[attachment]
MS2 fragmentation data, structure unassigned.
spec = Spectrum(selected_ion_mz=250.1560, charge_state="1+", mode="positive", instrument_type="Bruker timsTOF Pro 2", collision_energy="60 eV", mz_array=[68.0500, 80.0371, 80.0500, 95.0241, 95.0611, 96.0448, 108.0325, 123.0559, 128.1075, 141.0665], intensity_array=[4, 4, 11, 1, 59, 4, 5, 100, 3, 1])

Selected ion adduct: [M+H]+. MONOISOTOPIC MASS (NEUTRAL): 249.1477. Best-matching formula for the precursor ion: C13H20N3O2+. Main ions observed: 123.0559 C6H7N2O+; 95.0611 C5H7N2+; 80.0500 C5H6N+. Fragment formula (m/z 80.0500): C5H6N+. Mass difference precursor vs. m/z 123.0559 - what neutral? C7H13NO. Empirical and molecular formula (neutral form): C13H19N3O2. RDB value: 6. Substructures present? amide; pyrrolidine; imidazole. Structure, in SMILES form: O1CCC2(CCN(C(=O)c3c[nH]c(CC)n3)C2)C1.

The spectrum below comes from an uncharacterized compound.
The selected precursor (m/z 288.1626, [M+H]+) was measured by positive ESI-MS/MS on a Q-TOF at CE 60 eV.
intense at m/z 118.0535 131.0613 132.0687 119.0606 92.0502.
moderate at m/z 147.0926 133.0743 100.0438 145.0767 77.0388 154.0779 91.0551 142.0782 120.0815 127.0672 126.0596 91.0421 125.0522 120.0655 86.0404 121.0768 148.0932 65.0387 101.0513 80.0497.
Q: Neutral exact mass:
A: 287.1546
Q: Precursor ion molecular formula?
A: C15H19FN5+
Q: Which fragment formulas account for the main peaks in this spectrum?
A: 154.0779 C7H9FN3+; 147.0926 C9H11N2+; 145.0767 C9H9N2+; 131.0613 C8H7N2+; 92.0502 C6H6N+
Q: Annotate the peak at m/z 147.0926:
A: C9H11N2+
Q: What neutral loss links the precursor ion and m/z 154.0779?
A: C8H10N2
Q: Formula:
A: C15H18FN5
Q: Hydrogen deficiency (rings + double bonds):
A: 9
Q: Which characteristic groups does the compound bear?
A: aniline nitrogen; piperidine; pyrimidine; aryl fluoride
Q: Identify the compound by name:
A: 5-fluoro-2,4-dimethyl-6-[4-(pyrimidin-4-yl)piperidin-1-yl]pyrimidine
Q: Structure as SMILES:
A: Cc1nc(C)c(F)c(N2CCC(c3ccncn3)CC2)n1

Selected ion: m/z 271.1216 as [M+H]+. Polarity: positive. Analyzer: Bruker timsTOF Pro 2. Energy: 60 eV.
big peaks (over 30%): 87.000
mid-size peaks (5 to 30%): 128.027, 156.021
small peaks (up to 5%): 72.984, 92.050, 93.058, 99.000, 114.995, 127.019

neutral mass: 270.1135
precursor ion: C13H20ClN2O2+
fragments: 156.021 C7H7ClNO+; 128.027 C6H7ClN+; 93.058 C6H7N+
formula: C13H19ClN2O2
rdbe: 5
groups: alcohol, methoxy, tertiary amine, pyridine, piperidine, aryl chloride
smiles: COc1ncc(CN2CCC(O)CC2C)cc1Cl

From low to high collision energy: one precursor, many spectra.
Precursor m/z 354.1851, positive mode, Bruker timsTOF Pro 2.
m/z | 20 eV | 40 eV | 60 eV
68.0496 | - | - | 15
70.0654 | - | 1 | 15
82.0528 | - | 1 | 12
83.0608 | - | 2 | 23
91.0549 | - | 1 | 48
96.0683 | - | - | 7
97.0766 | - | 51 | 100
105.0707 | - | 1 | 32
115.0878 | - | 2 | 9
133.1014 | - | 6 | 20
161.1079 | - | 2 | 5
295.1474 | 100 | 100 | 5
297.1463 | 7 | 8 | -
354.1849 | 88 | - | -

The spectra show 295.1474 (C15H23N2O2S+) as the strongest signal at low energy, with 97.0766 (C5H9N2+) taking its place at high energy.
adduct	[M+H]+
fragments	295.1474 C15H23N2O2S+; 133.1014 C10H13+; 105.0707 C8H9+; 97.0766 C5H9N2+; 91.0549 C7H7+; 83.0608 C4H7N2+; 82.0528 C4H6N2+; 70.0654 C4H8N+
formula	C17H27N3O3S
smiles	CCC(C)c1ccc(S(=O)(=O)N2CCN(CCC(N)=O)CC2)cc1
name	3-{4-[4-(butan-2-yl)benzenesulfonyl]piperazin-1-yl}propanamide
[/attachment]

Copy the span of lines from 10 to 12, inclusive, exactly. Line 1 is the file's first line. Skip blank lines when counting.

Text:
Q: Precursor ion molecular formula?
A: C15H19FN5+
Q: Which fragment formulas account for the main peaks in this spectrum?